7 ways to move through your clutter from the inside out

Woman in painWhen it comes to clutter, many people think it is just being messy. You can hear them while watching an episode of Hoarders: ” why can’t they just tidy up and throw things out?”

In many cases it is a lot more complicated than this and it has to do with the mental and emotional road blocks which the person in question is facing, resulting in the clutter being a by-product rather than the underlying problem.

A recent article on the website Houzz gave some great tips to move through some of these road blocks:

Our relationship with our home, and the things in it, is charged with emotion — it’s not so easy to let go of things when something as simple as a rusted tackle box or a worn photograph can bring memories flooding back.

Below, find eight ways to move through your own mental and emotional roadblocks to work through your clutter, from the inside out.

 1. Come to terms with whether you’re naturally organized or not. Glossy magazine spreads featuring perfectly organized spaces with nary a stray paper or lone shoe out of place may be fun to look at, but they are not right for everyone. The fact is, some folks are more inclined to be neat and orderly, while others feel more comfortable with a lot of stuff around. Instead of fighting against your nature, learn from it and work with it.

2. Face your fears. This is what stands between you and the refreshingly clean and neat home you wish you had: fear of making a bad choice, fear of tossing out something and regretting it later or fear that a family member will make you feel guilty for getting rid of something. We are all experts at coming up with excuses for keeping things we really don’t want anymore. Confront your fears, and you may find it easier to let go of possessions that have become a burden to you.

3. Tackle your top problem area. What’s the one thing in your home you find it hard to even consider decluttering? Think about starting there. For some it may be books; for others, china or clothes. Find the one thing that would make the biggest impact if you could streamline it, and start your work there. Use tip number three (face your fears) and dig in.

4. Get and stay motivated. Find your motivation by imagining what a clutter-free home would feel like. What would it allow you to do? Why do you want this? Keep your answers in mind as you start decluttering. Once you have gotten the ball rolling, stop yourself from backsliding by developing a few key habits: for every new item you purchase, get rid of a similar item, and when you see something that needs to be cleaned, put away or returned, just do it.

5. A special note for parents. Having kids in the house, as any parent will tell you, can ramp up the chaos in even the most (formerly) orderly homes. Luckily, as parents, we do have control over a great deal of the stuff that enters our homes, including toys. For starters, rethink how many toys and games your child needs — an overabundance of playthings is less appreciated, harder to clean up and more likely to get broken or wasted. To get a crazy-cluttered family home back in shape takes some work; there is no doubt about that. But the habits you form to manage the kid chaos will pay off in sanity at home, and you will be passing those good habits along to your children.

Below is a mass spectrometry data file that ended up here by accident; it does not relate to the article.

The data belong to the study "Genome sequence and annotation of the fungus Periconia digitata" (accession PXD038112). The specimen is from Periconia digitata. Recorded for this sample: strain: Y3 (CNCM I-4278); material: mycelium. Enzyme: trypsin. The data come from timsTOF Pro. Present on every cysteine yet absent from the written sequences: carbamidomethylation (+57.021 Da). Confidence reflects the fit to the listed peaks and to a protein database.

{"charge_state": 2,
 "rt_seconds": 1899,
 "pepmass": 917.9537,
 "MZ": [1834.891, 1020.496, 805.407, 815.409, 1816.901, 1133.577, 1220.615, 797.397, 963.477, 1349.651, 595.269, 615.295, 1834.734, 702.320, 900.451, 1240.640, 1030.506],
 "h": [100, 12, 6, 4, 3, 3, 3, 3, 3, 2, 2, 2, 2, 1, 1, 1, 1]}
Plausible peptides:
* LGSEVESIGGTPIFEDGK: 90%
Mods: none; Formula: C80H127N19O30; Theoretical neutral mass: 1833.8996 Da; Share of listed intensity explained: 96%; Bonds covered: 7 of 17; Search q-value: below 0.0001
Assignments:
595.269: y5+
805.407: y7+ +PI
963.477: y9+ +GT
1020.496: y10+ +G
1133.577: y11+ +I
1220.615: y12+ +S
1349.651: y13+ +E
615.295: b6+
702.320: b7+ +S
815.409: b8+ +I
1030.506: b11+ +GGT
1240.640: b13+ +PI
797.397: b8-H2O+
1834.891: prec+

6. Get help if you need it. If you are still feeling overwhelmed or if the job seems too big to take on alone, you can get help! Call a really organized friend and bribe him or her with free food in exchange for decluttering advice or physical help. Or call in a pro. Professional organizers have seen it all, can help you sort out even the most cluttered space, and can teach you systems that will help prevent your overstuffing your home in the future.

7. Take it to the next level: Simplify your life. Once you have been working on paring down for some time and are feeling good about the progress you have made, consider taking things a step further. Downsize to a smaller, easier-to-maintain space, go paperless or challenge yourself to get rid of things you don’t use.

Read the entire article here.

Image courtesy of: scentsandmoods.wordpress.com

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Organize your house for back to school

All lined up in a row...

All lined up in a row…

Wherever you are in the world, there is one time of year parents dread: Back to school time. Here in the US summer is nearly over so it’s time to hit the shops to buy uniforms, sports equipment, stationary and text books. And its time to shake the sand out of their shoes and get the whole family organized and ready for the new school year.

Kathryn Weber from Red Lotus Letter recently wrote an article for LA Times that highlighted some great organizing ideas to keep the family in line:

 Paper shuffle

Without question, paper is one of the biggest sources of clutter around the house once school starts. Finding a way to tame the storm will keep the house looking neater and help keep your kids be better prepared. The first step is to determine which pieces of paper need to be available and at your disposal. This includes lunch menus, announcements and the school calendar. Those can be posted on the fridge or a bulletin board for easy access.

For other papers, create a storage file and an active file for each child. The file can be a simple folder where you keep important papers such as sign-up instructions for after school activities, or even artwork you want to save for a scrapbook or framing later. Stash the folder(s) in a file box or file drawer in a desk.